[Frontiers in Bioscience S5, 575-587, January 1, 2013]

The role of natural killer cells in pulmonary immunosurveillance

Pamela Rose Hesker1, Alexander Sasha Krupnick1

1Department of Surgery and The Alvin Siteman Cancer Center, Washington University School of Medicine, 660 S. Euclid Ave., St Louis, MO

TABLE OF CONTENTS

1. Abstract
2. Introduction: functional and molecular characterization of NK Cells
3. NK Cell Activation
3.1 .Human KIRs and LIRs and their functional counterparts in mice
3.2 .Detection of MHC I and the Licensing Hypothesis
3.3 .Activating receptors bind stress ligands
3.4 .Priming of NK cells
4. Mechanisms of Effector Functions
5. Genetic influences on NK cell function in mice and man
6. Maturation, migration, peripheral seeding, and the influence of the environmental milieu on NK cells
7. The Role of NK cells in pulmonary immunosurveillance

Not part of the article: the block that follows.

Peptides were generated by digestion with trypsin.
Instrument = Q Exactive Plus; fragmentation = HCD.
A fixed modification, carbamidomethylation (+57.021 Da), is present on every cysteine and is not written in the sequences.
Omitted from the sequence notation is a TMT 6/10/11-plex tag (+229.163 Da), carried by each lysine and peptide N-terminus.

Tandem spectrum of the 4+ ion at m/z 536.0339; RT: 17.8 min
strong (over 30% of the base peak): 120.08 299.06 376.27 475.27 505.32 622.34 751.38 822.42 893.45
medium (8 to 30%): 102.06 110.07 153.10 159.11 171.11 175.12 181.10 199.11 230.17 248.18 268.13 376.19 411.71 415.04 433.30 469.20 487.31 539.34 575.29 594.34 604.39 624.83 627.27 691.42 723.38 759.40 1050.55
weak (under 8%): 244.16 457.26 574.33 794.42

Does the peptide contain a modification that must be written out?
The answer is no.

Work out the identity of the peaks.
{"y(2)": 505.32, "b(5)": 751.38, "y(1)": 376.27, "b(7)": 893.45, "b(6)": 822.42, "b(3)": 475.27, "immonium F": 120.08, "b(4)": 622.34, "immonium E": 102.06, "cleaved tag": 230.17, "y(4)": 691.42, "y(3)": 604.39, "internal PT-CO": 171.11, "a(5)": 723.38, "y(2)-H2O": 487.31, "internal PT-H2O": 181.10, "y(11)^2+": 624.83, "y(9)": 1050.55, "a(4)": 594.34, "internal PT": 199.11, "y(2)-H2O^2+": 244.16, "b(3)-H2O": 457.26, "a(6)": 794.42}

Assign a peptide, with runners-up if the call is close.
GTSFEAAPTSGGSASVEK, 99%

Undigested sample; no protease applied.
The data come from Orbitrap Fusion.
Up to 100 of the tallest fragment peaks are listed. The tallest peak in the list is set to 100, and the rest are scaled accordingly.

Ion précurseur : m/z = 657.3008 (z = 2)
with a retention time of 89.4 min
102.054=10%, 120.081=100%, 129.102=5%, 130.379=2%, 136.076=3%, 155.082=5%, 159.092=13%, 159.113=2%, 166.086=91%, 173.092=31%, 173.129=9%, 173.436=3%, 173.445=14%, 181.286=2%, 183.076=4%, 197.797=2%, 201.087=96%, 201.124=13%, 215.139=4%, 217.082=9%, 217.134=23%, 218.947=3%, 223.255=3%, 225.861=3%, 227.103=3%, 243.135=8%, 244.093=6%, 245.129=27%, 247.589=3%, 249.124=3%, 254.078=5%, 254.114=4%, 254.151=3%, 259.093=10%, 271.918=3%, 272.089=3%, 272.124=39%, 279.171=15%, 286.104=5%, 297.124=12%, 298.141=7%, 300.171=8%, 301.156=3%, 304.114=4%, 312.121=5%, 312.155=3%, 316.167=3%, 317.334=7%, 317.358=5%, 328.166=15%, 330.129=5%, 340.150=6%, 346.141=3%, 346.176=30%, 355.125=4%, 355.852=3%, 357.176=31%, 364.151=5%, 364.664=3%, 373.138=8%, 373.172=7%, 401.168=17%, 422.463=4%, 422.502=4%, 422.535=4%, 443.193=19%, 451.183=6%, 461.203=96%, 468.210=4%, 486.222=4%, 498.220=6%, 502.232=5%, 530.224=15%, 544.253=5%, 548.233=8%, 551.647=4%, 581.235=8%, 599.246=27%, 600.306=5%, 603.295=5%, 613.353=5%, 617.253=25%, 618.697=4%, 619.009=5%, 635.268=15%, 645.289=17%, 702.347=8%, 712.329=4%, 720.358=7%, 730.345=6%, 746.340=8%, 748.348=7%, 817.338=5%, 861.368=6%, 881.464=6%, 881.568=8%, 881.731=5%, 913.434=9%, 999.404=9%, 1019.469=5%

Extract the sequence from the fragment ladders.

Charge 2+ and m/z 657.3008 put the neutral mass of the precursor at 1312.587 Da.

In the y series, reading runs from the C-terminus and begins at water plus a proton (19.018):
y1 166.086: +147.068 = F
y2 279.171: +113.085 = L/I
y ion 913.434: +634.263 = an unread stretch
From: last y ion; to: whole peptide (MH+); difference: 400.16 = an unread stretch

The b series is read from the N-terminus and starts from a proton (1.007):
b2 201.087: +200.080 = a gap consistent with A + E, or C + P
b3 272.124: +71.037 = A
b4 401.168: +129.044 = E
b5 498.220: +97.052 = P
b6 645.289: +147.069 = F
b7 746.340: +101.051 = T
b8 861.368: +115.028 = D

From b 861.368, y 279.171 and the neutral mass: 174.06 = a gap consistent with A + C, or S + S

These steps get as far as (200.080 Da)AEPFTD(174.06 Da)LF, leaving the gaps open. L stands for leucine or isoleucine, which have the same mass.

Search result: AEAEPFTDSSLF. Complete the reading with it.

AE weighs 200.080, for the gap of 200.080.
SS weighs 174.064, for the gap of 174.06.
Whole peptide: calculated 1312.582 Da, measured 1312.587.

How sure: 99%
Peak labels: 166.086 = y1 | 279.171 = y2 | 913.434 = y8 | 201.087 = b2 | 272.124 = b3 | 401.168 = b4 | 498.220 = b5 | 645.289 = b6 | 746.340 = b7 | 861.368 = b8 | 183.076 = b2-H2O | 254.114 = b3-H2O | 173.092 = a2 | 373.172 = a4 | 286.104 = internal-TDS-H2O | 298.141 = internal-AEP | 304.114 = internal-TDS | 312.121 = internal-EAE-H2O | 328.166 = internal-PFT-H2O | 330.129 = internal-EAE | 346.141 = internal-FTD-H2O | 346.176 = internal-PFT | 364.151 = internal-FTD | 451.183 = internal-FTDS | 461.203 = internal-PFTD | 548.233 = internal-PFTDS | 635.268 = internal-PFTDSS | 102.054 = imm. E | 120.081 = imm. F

7.1 .Primary Lung Cancer
7.2 .Metastatic cancer to the lung
7.3 .The role of NK cells in pulmonary infection
7.3.1. Viral infections
7.3.2. Bacterial infections
7.3.3. Mycobacterial infection
8. Conclusion and Perspectives
9. References

1. ABSTRACT

Natural killer (NK) cells were originally identified as lymphocytes capable of killing cancer cells without prior sensitization (1). Further characterization of these cells in both humans and rodent models has expanded their role towards a broad-based immunosurveillance of diseased and healthy peripheral tissues. Among peripheral organs, the lung contains the largest percentage of NK cells. Accordingly, NK cells are implicated in many immunological responses within the lung, including innate effector functions as well as initiation of the adaptive immune response. In this article, we review the characteristics of NK cells, current models of NK maturation and cell activation, migration of NKs to the lung, and effector functions of NKs in cancer and infection in the airways. Specific emphasis is placed on the functional significance of NKs in cancer immunosurveillance. Therapeutic modulation of NK cells appears to be a challenging but promising approach to limit cancer, inflammation, and infection in the lung.